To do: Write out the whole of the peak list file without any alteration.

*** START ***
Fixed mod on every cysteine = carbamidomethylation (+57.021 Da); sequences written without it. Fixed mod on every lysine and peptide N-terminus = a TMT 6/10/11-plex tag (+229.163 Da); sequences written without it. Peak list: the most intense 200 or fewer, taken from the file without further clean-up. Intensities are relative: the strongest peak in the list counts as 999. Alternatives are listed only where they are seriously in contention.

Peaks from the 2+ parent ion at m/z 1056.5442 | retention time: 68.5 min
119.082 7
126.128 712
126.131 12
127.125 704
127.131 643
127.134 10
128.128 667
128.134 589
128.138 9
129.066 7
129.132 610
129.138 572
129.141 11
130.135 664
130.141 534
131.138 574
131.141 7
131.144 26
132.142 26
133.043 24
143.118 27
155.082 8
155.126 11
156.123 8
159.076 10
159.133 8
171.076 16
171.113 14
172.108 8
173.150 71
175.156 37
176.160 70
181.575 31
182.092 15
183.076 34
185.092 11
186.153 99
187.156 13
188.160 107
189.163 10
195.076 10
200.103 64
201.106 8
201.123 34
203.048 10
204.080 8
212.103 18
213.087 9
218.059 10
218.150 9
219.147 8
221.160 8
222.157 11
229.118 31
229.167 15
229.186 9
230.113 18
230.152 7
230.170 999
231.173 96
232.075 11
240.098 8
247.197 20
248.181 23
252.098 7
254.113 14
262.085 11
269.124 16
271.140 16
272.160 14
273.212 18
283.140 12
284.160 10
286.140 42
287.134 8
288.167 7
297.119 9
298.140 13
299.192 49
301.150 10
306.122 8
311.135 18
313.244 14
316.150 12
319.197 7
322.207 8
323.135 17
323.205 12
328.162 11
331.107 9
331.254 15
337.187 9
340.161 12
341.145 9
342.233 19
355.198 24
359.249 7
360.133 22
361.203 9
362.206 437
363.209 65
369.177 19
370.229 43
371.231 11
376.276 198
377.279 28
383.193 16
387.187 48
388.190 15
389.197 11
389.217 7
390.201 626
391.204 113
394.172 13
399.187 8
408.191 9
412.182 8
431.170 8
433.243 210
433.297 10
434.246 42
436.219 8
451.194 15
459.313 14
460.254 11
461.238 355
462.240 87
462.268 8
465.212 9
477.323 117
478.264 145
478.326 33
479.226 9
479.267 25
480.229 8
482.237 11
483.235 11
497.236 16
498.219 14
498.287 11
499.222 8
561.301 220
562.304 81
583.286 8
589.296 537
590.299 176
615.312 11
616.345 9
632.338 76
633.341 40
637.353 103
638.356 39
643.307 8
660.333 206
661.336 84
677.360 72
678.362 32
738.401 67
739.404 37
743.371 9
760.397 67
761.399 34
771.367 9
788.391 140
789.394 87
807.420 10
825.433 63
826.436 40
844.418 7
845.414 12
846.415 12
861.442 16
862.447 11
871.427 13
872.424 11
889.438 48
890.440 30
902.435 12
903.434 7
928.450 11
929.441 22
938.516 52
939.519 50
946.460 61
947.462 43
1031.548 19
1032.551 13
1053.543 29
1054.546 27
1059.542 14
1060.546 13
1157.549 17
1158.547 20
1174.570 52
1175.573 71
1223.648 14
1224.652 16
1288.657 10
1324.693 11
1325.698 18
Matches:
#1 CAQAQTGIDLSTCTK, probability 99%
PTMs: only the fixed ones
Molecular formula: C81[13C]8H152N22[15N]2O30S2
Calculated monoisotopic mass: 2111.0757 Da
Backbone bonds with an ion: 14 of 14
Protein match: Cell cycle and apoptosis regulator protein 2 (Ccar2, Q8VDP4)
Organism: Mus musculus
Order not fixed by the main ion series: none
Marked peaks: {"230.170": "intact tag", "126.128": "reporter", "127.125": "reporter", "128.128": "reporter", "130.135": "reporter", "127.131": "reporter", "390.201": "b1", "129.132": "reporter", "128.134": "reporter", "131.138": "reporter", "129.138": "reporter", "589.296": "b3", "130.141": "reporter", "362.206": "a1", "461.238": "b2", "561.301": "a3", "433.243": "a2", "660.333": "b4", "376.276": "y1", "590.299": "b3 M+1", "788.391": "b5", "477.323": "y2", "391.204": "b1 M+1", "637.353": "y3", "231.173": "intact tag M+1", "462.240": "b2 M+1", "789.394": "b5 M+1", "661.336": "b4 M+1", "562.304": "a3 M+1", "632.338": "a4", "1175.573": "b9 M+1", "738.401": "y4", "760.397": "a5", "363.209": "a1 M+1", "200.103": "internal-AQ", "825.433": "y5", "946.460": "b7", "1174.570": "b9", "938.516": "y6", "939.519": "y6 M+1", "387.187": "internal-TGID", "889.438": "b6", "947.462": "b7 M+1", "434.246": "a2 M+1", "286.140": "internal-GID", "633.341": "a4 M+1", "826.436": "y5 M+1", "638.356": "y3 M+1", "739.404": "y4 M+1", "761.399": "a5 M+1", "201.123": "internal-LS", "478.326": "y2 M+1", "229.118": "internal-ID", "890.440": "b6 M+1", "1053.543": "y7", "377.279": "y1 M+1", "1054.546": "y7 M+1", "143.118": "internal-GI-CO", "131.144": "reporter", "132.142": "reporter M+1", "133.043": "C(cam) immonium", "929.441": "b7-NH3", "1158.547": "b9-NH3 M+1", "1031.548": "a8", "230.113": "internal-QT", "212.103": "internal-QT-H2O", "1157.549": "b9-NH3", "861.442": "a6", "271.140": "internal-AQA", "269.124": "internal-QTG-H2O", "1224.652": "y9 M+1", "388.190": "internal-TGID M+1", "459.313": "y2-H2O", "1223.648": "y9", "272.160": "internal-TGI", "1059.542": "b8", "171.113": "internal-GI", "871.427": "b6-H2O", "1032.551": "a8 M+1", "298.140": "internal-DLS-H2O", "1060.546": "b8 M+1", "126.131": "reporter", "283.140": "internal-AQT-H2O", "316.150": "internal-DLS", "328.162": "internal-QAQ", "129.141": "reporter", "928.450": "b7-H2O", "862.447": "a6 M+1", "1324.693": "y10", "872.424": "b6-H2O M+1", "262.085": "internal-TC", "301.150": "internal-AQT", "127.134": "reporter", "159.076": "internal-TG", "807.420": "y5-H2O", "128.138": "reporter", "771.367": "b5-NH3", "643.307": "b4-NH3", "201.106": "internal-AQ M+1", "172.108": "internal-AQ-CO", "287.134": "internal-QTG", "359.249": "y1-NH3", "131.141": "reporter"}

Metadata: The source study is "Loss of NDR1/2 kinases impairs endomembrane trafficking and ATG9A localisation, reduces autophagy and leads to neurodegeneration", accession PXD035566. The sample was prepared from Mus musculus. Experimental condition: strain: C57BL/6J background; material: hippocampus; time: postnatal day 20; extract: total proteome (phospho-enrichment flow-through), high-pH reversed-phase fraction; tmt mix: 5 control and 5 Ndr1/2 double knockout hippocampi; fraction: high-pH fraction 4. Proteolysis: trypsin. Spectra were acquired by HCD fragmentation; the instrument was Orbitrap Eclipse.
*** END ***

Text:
Fixed mod on every cysteine = carbamidomethylation (+57.021 Da); sequences written without it. Fixed mod on every lysine and peptide N-terminus = a TMT 6/10/11-plex tag (+229.163 Da); sequences written without it. Peak list: the most intense 200 or fewer, taken from the file without further clean-up. Intensities are relative: the strongest peak in the list counts as 999. Alternatives are listed only where they are seriously in contention.

Peaks from the 2+ parent ion at m/z 1056.5442 | retention time: 68.5 min
119.082 7
126.128 712
126.131 12
127.125 704
127.131 643
127.134 10
128.128 667
128.134 589
128.138 9
129.066 7
129.132 610
129.138 572
129.141 11
130.135 664
130.141 534
131.138 574
131.141 7
131.144 26
132.142 26
133.043 24
143.118 27
155.082 8
155.126 11
156.123 8
159.076 10
159.133 8
171.076 16
171.113 14
172.108 8
173.150 71
175.156 37
176.160 70
181.575 31
182.092 15
183.076 34
185.092 11
186.153 99
187.156 13
188.160 107
189.163 10
195.076 10
200.103 64
201.106 8
201.123 34
203.048 10
204.080 8
212.103 18
213.087 9
218.059 10
218.150 9
219.147 8
221.160 8
222.157 11
229.118 31
229.167 15
229.186 9
230.113 18
230.152 7
230.170 999
231.173 96
232.075 11
240.098 8
247.197 20
248.181 23
252.098 7
254.113 14
262.085 11
269.124 16
271.140 16
272.160 14
273.212 18
283.140 12
284.160 10
286.140 42
287.134 8
288.167 7
297.119 9
298.140 13
299.192 49
301.150 10
306.122 8
311.135 18
313.244 14
316.150 12
319.197 7
322.207 8
323.135 17
323.205 12
328.162 11
331.107 9
331.254 15
337.187 9
340.161 12
341.145 9
342.233 19
355.198 24
359.249 7
360.133 22
361.203 9
362.206 437
363.209 65
369.177 19
370.229 43
371.231 11
376.276 198
377.279 28
383.193 16
387.187 48
388.190 15
389.197 11
389.217 7
390.201 626
391.204 113
394.172 13
399.187 8
408.191 9
412.182 8
431.170 8
433.243 210
433.297 10
434.246 42
436.219 8
451.194 15
459.313 14
460.254 11
461.238 355
462.240 87
462.268 8
465.212 9
477.323 117
478.264 145
478.326 33
479.226 9
479.267 25
480.229 8
482.237 11
483.235 11
497.236 16
498.219 14
498.287 11
499.222 8
561.301 220
562.304 81
583.286 8
589.296 537
590.299 176
615.312 11
616.345 9
632.338 76
633.341 40
637.353 103
638.356 39
643.307 8
660.333 206
661.336 84
677.360 72
678.362 32
738.401 67
739.404 37
743.371 9
760.397 67
761.399 34
771.367 9
788.391 140
789.394 87
807.420 10
825.433 63
826.436 40
844.418 7
845.414 12
846.415 12
861.442 16
862.447 11
871.427 13
872.424 11
889.438 48
890.440 30
902.435 12
903.434 7
928.450 11
929.441 22
938.516 52
939.519 50
946.460 61
947.462 43
1031.548 19
1032.551 13
1053.543 29
1054.546 27
1059.542 14
1060.546 13
1157.549 17
1158.547 20
1174.570 52
1175.573 71
1223.648 14
1224.652 16
1288.657 10
1324.693 11
1325.698 18
Matches:
#1 CAQAQTGIDLSTCTK, probability 99%
PTMs: only the fixed ones
Molecular formula: C81[13C]8H152N22[15N]2O30S2
Calculated monoisotopic mass: 2111.0757 Da
Backbone bonds with an ion: 14 of 14
Protein match: Cell cycle and apoptosis regulator protein 2 (Ccar2, Q8VDP4)
Organism: Mus musculus
Order not fixed by the main ion series: none
Marked peaks: {"230.170": "intact tag", "126.128": "reporter", "127.125": "reporter", "128.128": "reporter", "130.135": "reporter", "127.131": "reporter", "390.201": "b1", "129.132": "reporter", "128.134": "reporter", "131.138": "reporter", "129.138": "reporter", "589.296": "b3", "130.141": "reporter", "362.206": "a1", "461.238": "b2", "561.301": "a3", "433.243": "a2", "660.333": "b4", "376.276": "y1", "590.299": "b3 M+1", "788.391": "b5", "477.323": "y2", "391.204": "b1 M+1", "637.353": "y3", "231.173": "intact tag M+1", "462.240": "b2 M+1", "789.394": "b5 M+1", "661.336": "b4 M+1", "562.304": "a3 M+1", "632.338": "a4", "1175.573": "b9 M+1", "738.401": "y4", "760.397": "a5", "363.209": "a1 M+1", "200.103": "internal-AQ", "825.433": "y5", "946.460": "b7", "1174.570": "b9", "938.516": "y6", "939.519": "y6 M+1", "387.187": "internal-TGID", "889.438": "b6", "947.462": "b7 M+1", "434.246": "a2 M+1", "286.140": "internal-GID", "633.341": "a4 M+1", "826.436": "y5 M+1", "638.356": "y3 M+1", "739.404": "y4 M+1", "761.399": "a5 M+1", "201.123": "internal-LS", "478.326": "y2 M+1", "229.118": "internal-ID", "890.440": "b6 M+1", "1053.543": "y7", "377.279": "y1 M+1", "1054.546": "y7 M+1", "143.118": "internal-GI-CO", "131.144": "reporter", "132.142": "reporter M+1", "133.043": "C(cam) immonium", "929.441": "b7-NH3", "1158.547": "b9-NH3 M+1", "1031.548": "a8", "230.113": "internal-QT", "212.103": "internal-QT-H2O", "1157.549": "b9-NH3", "861.442": "a6", "271.140": "internal-AQA", "269.124": "internal-QTG-H2O", "1224.652": "y9 M+1", "388.190": "internal-TGID M+1", "459.313": "y2-H2O", "1223.648": "y9", "272.160": "internal-TGI", "1059.542": "b8", "171.113": "internal-GI", "871.427": "b6-H2O", "1032.551": "a8 M+1", "298.140": "internal-DLS-H2O", "1060.546": "b8 M+1", "126.131": "reporter", "283.140": "internal-AQT-H2O", "316.150": "internal-DLS", "328.162": "internal-QAQ", "129.141": "reporter", "928.450": "b7-H2O", "862.447": "a6 M+1", "1324.693": "y10", "872.424": "b6-H2O M+1", "262.085": "internal-TC", "301.150": "internal-AQT", "127.134": "reporter", "159.076": "internal-TG", "807.420": "y5-H2O", "128.138": "reporter", "771.367": "b5-NH3", "643.307": "b4-NH3", "201.106": "internal-AQ M+1", "172.108": "internal-AQ-CO", "287.134": "internal-QTG", "359.249": "y1-NH3", "131.141": "reporter"}

Metadata: The source study is "Loss of NDR1/2 kinases impairs endomembrane trafficking and ATG9A localisation, reduces autophagy and leads to neurodegeneration", accession PXD035566. The sample was prepared from Mus musculus. Experimental condition: strain: C57BL/6J background; material: hippocampus; time: postnatal day 20; extract: total proteome (phospho-enrichment flow-through), high-pH reversed-phase fraction; tmt mix: 5 control and 5 Ndr1/2 double knockout hippocampi; fraction: high-pH fraction 4. Proteolysis: trypsin. Spectra were acquired by HCD fragmentation; the instrument was Orbitrap Eclipse.